A Happy Boy eBook

This eBook from the Gutenberg Project consists of approximately 94 pages of information about A Happy Boy.

Oyvind sat down on the grass again, the goat roaming about near him; but he was no longer as happy with it as before.

CHAPTER II.

The goat was tethered near the house, but Oyvind wandered off, with his eyes fixed on the cliff.  The mother came and sat down beside him; he asked her to tell him stories about things that were far away, for now the goat was no longer enough to content him.  So his mother told him how once everything could talk:  the mountain talked to the brook, and the brook to the river, and the river to the sea, and the sea to the sky; he asked if the sky did not talk to any one, and was told that it talked to the clouds, and the clouds to the trees, the trees to the grass, the grass to the flies, the flies to the beasts, and the beasts to the children, but the children to grown people; and thus it continued until it had gone round in a circle, and neither knew where it had begun.  Oyvind gazed at the cliff, the trees, the sea, and the sky, and he had never truly seen them before.  The cat came out just then, and stretched itself out on the door-step, in the sunshine.

“What does the cat say?” asked Oyvind, and pointed.

The mother sang,—­

     “Evening sunshine softly is dying,
      On the door-step lazy puss is lying. 
     ’Two small mice,
      Cream so thick and nice;
      Four small bits of fish
      Stole I from a dish;
      Well-filled am I and sleek,
      Am very languid and meek,’
      Says the pussie."[1]

[Footnote 1:  Auber Forestier’s translation.]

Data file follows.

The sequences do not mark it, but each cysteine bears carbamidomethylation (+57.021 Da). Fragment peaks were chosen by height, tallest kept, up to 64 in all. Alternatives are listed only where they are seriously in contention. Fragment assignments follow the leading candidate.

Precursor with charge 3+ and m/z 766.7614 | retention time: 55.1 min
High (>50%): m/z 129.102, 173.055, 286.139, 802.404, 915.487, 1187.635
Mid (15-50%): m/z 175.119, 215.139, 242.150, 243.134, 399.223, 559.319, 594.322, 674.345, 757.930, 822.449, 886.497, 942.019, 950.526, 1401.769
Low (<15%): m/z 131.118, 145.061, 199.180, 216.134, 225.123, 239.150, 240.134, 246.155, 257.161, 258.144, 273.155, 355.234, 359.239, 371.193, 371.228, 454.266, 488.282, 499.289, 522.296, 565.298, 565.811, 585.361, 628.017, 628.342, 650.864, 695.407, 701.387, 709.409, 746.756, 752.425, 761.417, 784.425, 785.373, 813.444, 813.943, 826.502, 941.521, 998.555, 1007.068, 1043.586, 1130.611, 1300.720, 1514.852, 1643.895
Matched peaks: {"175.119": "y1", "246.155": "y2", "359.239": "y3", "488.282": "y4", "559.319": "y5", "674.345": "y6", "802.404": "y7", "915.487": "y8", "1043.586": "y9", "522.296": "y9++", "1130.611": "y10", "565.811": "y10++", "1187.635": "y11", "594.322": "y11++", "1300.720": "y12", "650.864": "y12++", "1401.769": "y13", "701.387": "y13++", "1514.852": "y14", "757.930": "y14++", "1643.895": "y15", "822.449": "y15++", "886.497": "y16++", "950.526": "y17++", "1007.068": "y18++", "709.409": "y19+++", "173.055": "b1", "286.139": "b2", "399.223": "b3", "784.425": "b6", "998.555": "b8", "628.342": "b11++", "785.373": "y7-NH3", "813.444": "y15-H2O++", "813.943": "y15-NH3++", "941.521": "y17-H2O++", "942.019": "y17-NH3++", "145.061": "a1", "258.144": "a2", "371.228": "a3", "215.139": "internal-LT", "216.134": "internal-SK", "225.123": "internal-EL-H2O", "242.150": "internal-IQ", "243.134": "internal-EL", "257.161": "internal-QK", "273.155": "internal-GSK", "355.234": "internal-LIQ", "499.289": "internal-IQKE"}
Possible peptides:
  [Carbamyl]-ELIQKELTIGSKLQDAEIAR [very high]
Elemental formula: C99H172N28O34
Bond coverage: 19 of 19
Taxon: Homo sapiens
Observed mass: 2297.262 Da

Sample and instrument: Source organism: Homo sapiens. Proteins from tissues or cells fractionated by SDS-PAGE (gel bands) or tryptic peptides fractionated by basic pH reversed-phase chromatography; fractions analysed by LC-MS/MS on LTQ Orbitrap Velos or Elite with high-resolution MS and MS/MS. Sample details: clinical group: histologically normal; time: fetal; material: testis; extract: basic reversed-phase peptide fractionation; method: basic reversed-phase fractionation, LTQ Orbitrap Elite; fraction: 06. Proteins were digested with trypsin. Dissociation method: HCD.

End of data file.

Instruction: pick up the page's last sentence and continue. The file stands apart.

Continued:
Then the cock came strutting up with all the hens.

“What does the cock say?” asked Oyvind, clapping his hands.

The mother sang,—­

     “Mother-hen her wings now are sinking,
      Chanticleer on one leg stands thinking: 
     ’High, indeed,
      You gray goose can speed;
      Never, surely though, she
      Clever as a cock can be. 
      Seek your shelter, hens, I pray,
      Gone is the sun to his rest for to-day,’—­
      Says the rooster."[1]

[Footnote 1:  Auber Forestier’s translation.]

Two small birds sat singing on the gable.

“What are the birds saying?” asked Oyvind, and laughed.

    “’Dear Lord, how pleasant is life,
      For those who have neither toil nor strife,’—­
      Say the birds."[2]

—­was the answer.

[Footnote 2:  Translated by H.R.G.]

Thus he learned what all were saying, even to the ant crawling in the moss and the worm working in the bark.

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A Happy Boy from Project Gutenberg. Public domain.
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